Are we turning Black Girl Magic into Black Men Tragic?

Are we turning Black Girl Magic into Black Men Tragic?

During a recent conversation with a group of Black men, it was suggested that although we are proud of and want our Black women to thrive, it has been at the expense of Black men. One brother recounted a conversation held at his barbershop where it was stated that “Black Girls Magic” has turned into “Black Mans Tragic.”

The juxtaposition of “Black Girl Magic” and any notion of “Black Men’s Tragic” touches on complex discussions surrounding gender, success narratives, and intra-community dynamics within the Black community.

“Black Girl Magic” is a term and movement that celebrates Black women’s beauty, power and resilience. It emerged as a way to affirm Black women’s achievements and capabilities in the face of systemic racism and sexism. The phrase champions the successes and contributions of Black women and girls in various fields, encouraging empowerment and pride.

The suggestion that this celebration has turned into “Black Men’s Tragic” may imply a belief that there’s a zero-sum dynamic at play within the community, where the upliftment and success of Black women could be perceived as coming at the expense of Black men. However, this viewpoint can be problematic, as it frames the achievements of one group as the downfall of another rather than recognizing the potential for mutual success and support. The celebration of Black women and their successes does not inherently mean the marginalization or failure of Black men.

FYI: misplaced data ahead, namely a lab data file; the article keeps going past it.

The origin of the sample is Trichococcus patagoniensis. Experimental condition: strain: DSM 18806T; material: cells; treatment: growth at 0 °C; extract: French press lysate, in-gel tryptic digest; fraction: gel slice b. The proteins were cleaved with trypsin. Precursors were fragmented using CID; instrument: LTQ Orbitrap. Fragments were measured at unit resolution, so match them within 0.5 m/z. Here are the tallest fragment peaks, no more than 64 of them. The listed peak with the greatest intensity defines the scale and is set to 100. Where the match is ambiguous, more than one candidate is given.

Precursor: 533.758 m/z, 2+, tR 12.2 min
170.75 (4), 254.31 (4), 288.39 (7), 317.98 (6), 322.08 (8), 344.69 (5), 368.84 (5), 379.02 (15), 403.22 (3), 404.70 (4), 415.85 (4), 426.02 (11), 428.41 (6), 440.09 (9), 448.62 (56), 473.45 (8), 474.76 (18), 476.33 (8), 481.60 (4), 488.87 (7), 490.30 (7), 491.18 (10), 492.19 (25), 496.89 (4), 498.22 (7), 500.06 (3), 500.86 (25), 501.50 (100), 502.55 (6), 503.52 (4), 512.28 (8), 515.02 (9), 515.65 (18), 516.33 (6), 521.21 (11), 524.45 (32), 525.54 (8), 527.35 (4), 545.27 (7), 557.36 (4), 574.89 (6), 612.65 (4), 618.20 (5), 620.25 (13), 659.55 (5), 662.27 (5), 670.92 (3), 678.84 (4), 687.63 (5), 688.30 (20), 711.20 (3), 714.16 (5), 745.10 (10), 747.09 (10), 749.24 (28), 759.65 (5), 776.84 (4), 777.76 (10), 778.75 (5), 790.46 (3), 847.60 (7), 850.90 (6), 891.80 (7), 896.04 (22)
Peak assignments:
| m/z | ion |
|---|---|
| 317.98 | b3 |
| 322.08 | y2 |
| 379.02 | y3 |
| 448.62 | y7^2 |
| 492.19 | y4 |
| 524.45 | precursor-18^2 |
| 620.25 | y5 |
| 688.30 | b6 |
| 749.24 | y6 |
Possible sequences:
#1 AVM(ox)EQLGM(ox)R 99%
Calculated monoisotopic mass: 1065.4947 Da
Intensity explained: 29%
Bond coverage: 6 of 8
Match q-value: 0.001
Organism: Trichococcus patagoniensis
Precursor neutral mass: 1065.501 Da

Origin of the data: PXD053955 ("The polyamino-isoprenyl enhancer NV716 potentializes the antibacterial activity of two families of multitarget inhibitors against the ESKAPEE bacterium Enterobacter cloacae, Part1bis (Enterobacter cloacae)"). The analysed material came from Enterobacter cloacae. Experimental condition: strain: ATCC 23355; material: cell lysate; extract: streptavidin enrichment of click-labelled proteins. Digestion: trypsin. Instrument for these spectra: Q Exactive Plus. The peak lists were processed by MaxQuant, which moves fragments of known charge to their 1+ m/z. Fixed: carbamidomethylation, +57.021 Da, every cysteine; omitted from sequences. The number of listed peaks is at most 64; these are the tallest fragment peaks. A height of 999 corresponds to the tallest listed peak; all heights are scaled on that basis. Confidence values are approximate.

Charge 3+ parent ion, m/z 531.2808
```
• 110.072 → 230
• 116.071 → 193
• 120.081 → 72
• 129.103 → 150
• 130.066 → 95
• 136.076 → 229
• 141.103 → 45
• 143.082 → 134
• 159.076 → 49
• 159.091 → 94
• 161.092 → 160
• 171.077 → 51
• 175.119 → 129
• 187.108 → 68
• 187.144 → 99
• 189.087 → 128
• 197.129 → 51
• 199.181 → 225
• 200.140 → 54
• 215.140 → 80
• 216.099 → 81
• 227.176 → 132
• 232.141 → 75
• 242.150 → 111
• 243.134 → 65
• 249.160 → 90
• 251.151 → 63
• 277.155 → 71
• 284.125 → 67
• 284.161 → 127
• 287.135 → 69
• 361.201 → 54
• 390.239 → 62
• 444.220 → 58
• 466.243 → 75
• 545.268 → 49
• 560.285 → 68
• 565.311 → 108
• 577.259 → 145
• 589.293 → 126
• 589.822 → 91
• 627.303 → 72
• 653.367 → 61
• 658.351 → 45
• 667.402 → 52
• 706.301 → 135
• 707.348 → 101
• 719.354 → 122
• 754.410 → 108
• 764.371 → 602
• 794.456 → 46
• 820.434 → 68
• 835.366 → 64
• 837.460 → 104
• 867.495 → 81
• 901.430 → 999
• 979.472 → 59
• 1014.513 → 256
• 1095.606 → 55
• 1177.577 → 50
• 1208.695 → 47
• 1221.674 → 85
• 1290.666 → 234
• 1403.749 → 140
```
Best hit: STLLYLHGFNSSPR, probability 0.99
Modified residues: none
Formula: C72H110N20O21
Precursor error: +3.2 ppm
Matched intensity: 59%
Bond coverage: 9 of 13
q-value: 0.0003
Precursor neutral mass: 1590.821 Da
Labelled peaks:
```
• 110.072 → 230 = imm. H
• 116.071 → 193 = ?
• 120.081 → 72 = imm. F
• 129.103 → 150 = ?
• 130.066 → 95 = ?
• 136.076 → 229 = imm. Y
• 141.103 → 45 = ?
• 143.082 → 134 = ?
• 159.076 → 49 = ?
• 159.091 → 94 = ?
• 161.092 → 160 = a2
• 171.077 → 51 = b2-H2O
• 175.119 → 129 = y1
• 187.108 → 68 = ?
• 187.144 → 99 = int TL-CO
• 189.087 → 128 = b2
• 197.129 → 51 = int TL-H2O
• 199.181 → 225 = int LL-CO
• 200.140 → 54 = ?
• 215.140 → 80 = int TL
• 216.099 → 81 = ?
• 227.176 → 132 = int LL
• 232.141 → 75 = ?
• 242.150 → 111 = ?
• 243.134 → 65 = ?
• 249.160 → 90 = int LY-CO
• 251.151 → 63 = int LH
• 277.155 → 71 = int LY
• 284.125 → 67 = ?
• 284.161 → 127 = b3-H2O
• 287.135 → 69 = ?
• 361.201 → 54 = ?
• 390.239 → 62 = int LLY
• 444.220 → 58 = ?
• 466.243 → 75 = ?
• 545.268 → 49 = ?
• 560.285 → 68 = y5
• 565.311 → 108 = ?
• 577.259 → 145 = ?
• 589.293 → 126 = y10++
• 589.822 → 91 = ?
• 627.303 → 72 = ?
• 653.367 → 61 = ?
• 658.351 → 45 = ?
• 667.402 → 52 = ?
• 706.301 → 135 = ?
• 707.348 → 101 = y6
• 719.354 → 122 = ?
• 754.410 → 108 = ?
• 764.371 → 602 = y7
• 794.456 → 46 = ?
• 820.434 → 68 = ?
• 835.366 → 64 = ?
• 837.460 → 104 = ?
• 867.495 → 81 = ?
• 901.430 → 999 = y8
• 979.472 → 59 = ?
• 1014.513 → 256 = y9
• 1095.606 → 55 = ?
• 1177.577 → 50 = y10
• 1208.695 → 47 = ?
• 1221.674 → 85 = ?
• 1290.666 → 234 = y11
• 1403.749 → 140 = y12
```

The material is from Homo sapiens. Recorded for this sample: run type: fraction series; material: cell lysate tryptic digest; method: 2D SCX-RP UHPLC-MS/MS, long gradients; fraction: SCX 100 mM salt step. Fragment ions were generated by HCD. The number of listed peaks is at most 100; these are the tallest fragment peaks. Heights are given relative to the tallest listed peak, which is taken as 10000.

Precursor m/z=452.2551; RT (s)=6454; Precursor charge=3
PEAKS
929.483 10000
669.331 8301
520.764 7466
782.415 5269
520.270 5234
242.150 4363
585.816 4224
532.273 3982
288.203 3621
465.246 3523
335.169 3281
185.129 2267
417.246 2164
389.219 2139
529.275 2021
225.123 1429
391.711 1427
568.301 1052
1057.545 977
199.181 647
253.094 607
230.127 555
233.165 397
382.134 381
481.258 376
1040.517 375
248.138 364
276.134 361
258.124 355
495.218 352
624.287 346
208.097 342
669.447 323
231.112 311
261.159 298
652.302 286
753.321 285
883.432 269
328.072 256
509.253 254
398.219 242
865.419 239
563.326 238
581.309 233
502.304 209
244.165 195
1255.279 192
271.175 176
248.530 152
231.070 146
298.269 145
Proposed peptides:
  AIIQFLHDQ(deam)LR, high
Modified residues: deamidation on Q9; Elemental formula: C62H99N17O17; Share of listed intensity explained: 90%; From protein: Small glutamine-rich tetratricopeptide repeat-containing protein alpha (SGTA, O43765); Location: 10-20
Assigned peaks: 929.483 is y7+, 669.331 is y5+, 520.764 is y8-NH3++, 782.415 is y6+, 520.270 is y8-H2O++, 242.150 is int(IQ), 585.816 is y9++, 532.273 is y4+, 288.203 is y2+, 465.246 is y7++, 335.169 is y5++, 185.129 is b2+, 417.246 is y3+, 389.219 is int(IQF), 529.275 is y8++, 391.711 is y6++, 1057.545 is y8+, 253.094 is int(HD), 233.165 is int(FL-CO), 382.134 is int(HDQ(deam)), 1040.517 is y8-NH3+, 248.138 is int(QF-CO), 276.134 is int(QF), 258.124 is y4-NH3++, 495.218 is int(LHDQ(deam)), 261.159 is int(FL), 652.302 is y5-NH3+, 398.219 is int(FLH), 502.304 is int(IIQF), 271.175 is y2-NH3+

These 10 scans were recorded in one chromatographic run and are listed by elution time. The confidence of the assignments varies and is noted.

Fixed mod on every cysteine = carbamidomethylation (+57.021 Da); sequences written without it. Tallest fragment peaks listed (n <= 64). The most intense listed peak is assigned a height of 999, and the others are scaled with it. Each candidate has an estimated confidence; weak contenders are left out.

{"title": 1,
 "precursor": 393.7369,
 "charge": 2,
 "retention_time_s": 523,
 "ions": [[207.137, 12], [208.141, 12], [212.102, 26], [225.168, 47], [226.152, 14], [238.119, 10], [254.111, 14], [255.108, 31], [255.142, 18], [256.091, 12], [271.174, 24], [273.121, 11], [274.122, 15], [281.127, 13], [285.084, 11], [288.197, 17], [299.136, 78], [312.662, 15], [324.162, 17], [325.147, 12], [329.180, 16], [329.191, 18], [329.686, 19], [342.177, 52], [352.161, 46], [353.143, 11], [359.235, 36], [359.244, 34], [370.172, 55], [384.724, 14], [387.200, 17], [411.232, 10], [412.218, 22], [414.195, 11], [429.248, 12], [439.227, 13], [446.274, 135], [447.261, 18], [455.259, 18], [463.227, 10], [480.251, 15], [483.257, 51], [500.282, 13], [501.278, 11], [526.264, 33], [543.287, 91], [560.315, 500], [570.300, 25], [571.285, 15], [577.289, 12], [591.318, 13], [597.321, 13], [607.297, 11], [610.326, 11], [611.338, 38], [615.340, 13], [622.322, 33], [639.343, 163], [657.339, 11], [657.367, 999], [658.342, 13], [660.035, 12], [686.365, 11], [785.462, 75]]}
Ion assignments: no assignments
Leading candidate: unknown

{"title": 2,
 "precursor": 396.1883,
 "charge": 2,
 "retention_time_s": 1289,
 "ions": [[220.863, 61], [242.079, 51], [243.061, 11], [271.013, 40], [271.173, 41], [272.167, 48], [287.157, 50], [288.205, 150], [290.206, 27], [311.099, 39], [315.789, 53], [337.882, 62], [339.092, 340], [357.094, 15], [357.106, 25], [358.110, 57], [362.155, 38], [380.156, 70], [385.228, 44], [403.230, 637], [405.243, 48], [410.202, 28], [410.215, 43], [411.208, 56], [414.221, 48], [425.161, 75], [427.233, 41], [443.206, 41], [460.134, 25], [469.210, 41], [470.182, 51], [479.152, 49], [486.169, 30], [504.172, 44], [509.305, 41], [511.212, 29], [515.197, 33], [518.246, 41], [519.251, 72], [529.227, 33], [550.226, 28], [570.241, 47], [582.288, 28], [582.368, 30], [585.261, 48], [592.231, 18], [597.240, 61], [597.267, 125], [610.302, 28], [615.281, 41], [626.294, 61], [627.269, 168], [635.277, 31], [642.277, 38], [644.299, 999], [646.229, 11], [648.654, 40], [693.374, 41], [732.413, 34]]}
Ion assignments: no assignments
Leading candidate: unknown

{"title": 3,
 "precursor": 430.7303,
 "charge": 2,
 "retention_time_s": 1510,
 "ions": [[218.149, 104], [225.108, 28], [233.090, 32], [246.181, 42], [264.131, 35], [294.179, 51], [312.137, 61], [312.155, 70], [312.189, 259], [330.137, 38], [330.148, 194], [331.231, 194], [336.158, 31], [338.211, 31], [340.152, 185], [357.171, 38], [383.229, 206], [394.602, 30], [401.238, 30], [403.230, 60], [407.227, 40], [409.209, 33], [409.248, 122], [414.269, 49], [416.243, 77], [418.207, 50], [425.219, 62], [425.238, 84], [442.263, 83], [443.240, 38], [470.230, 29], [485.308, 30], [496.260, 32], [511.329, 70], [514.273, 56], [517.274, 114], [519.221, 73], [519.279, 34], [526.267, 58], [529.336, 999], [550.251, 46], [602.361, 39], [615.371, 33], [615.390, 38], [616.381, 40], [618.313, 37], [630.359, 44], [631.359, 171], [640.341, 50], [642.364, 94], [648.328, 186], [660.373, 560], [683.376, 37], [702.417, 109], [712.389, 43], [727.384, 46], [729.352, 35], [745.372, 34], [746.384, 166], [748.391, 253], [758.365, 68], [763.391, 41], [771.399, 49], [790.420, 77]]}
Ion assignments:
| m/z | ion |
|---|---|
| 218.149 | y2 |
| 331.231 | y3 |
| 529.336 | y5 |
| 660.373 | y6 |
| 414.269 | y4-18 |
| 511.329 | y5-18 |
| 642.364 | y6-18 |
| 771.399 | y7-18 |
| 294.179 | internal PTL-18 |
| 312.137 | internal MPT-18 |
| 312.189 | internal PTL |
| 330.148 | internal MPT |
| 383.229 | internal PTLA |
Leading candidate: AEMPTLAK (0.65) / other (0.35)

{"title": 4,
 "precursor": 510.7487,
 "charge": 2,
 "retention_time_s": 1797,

The disparities and challenges faced by Black men, including racial profiling, mass incarceration, violence and economic inequities, are significant and deeply rooted in systemic racism. These issues require direct attention and action. They are not caused by the empowerment of Black women but by broader societal injustices and inequalities.

Efforts to uplift Black men and address these challenges can coexist with the celebration of Black women. It is essential to work toward a society where the achievements of one group do not feel like a threat to another, but are seen as collective progress. Realizing this requires focusing on dismantling the systems of oppression that impact all Black people and fostering a community ethos that values solidarity, empathy and mutual support.

The transformation or advancement of one segment within the community should be viewed as a communal triumph, not a zero-sum game. Promoting narratives that celebrate the achievements of both Black men and women while actively addressing the systemic challenges each faces can contribute to a more inclusive and empowering environment for everyone.

By Wane A. Hailes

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